The key to engagement is the value you create for your users. You can convince a customer to install your app but if it doesn’t give them what they like, they won’t use it. Here's the advice to help you turn your users into regular and long-term ones.
Make a strong first impression
The screen people see should be:
hospitable - you can include a personal welcome message
motivating - call up to get started
helpful - explain how to use your app graphically without long texts
easy - too many items on the first page distract and confuse
Gradually expose the depth of your product
Don’t offer all the features from the start. Get your users deeper into the app by carefully paving the way there. At first, let your users see what the main functionality is and analyze their preferences. A worthwhile app has features that are not immediately apparent.
Pay attention to user privacy
People are very sensitive to their privacy. If customers agree to share their contacts and other information your app should know how to use it and stop asking the same thing over and over.
Use engagement metrics
To ensure that you've done everything to make users stay longer in your app and drive you more money, you can use these metrics:
Number of daily or monthly active users (people who use your app repeatedly)
Number of uninstalls (total number of people who deleted your app and its changes)
Average session length (how much time people spend in your app per one use)
Number of items users get engaged with and the items themselves (like, say, food items in William's app)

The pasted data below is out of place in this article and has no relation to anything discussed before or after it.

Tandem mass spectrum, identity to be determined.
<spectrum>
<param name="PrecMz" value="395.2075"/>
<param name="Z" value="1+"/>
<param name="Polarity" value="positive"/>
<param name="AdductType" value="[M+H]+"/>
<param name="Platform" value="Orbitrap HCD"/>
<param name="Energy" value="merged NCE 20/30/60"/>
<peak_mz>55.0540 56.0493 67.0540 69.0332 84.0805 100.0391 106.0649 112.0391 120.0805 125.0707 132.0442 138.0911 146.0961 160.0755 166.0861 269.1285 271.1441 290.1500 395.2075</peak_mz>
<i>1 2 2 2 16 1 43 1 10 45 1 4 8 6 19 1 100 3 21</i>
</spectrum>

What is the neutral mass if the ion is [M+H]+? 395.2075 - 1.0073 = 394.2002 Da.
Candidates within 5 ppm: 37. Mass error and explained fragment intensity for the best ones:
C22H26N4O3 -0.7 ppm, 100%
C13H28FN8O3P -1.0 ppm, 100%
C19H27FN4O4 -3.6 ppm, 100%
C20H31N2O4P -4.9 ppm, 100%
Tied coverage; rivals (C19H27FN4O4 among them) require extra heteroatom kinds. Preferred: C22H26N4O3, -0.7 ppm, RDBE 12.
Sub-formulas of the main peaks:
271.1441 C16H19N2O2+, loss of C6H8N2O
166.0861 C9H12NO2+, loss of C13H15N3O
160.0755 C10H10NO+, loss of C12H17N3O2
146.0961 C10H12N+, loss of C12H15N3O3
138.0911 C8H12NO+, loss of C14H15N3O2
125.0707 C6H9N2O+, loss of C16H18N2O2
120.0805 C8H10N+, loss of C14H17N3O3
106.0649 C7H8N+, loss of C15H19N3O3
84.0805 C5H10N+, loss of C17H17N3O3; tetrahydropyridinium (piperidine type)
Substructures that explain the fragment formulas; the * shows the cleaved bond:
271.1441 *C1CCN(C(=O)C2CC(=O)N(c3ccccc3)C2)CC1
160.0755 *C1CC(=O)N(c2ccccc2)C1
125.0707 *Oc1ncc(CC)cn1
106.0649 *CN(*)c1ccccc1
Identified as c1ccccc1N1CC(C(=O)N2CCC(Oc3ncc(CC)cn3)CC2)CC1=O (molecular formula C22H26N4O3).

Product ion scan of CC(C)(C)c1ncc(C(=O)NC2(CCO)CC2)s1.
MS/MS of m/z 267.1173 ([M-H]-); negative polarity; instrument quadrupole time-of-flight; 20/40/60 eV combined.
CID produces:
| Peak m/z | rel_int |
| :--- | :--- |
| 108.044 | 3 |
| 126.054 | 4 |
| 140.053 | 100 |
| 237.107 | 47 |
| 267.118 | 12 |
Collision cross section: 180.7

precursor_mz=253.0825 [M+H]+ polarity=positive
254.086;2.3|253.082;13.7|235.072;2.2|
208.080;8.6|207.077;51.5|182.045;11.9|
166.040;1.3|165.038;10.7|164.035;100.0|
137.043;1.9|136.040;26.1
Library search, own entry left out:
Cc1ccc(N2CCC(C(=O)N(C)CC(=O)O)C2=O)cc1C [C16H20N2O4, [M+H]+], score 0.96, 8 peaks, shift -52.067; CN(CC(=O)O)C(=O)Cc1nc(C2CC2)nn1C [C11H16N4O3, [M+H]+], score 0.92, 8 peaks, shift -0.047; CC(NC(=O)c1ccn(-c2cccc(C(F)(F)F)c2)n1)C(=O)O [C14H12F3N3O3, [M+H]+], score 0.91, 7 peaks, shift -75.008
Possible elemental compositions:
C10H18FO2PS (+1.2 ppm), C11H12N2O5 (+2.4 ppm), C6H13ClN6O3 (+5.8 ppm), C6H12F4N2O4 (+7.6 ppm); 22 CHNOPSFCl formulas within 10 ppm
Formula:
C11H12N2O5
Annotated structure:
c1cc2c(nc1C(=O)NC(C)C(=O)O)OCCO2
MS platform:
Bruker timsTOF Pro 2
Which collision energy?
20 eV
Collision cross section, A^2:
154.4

Retention rate (how many people who installed an app during a specific time period and are still active users of the app for a designated time period)
Transactions (number of items purchased, subscriptions, or registrations)
There can be additional metrics that are specific to your business. For instance, Olivia can track how many miles her couriers run for certain users to offer such users bonuses and discounts with every 100 miles of distance covered. William can track the tips and provide extra services or additional food items to the most generous tippers.
William and Olivia have their apps running and measuring their business KPIs. Is it the end? Not yet. It’s just the beginning. Growth hacking requires iterative development as one of the app success factors.
The purpose of working iteratively is to process data, assess metrics, and introduce changes accordingly after the initial release. Analysis of user interactions with your app in accordance with your KPIs will show you the need for changes and optimizations. By working iteratively, the project team goes through a cycle where they evaluate each iteration and determine what changes are needed to produce a satisfactory end product.
Every change you introduce should derive from metrics. Sometimes, your updates may include a variety of options, and it’s hard to predict which will bring valuable outcomes. Every iteration entails perfection-oriented testing and experimenting and will bring benefits only if you pay attention to the relevant data. By the way, you can do staged rollouts for iOS and Android apps to run A/B testing for your business.
Trends also have a significant influence on what your app may look like and what features it should provide. Some of the trends for 2019 are more user control over data and total personalization. William and Olivia follow the GDPR requirements and Privacy Shield norms when building their apps and implement personalization based on user preferences and location.
You can clearly see that making your app successful is all about planning, analyzing metrics, making well-grounded decisions, iterating, experimenting, and testing. Wow, that’s a long list, right? Most definitely, there will be ups and downs when doing all that. But you know where to find us in case you need help with creating a successful app!